Category Archives: Reviews

Review in Journal of Information Literacy

I’m pleased to say there is another review of the book available. This time it is in the peer reviewed (open access) Journal of Information Literacy.

I won’t replicate much of it here, but it’s worth a look! Particularly pleased she pulled out Bryony’s chapter as her favourite:
“My favourite piece in the book was The Library by Bryony Ramsden. A beautifully written
fairytale involving unhelpful bears and robots , it acts as a warning to librarians not to be gatekeepers but to strive to be partners and enablers.”

Full review is at: Castle S. (2013). Book Review of Walsh, A. and Coonan, E. (eds.) 2013. Only Connect… Discovery pathways, library explorations and the information adventure. Huddersfield: Innovative Libraries. Journal of Information Literacy, 7(2), pp. 173 – 175.

Our first review!

George reading a book in a casttle wall

One of our early jobs after getting the first batch of printed copies of ‘Only Connect …’ was to send a few copies out to review. Not too many as each one incurs another cost, everything comes out of our pockets and so we’re very aware we had to select carefully who to send them to!

While we were sending a handful of print copies to very serious traditional journals, we were really pleased that the lovely people at Manchester New Library Professionals Network agreed to review a digital copy. They’ve just put the review online and its a good ‘un!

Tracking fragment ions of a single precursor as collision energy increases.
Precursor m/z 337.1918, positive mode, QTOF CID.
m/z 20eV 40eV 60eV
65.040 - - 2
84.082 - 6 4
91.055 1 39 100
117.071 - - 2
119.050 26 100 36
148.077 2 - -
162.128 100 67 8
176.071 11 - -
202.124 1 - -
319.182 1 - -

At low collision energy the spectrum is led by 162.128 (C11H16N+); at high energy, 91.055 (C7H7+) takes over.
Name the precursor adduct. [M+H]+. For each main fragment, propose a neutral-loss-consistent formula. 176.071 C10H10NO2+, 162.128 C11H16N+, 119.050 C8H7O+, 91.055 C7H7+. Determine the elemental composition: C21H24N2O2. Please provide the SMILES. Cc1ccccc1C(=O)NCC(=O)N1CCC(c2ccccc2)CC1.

As a key part of creating the book was to champion the need to look beyond reductionist, check list approaches to information literacy, it is particularly pleasing to see the conclusions they drew:

‘Viewed collectively, the variety that is present both in terms of the different methods applied in Information Literacy education and the divergent paths taken by the Travellers’,  makes plain that no approach is universally applicable; it is always dependent on person and context. A relational approach to Information Literacy therefore seems the most rewarding. This book encourages the reader to reconsider their understanding of Information Literacy and holds great potential to revitalise approaches to teaching. To conclude, the editors ask: “Has this book made you think? Edified you a little (or a lot)? Advanced the idea of information literacy at all?”  The answer to all three: a resounding “yes”.’

Thank you Manchester NLPN!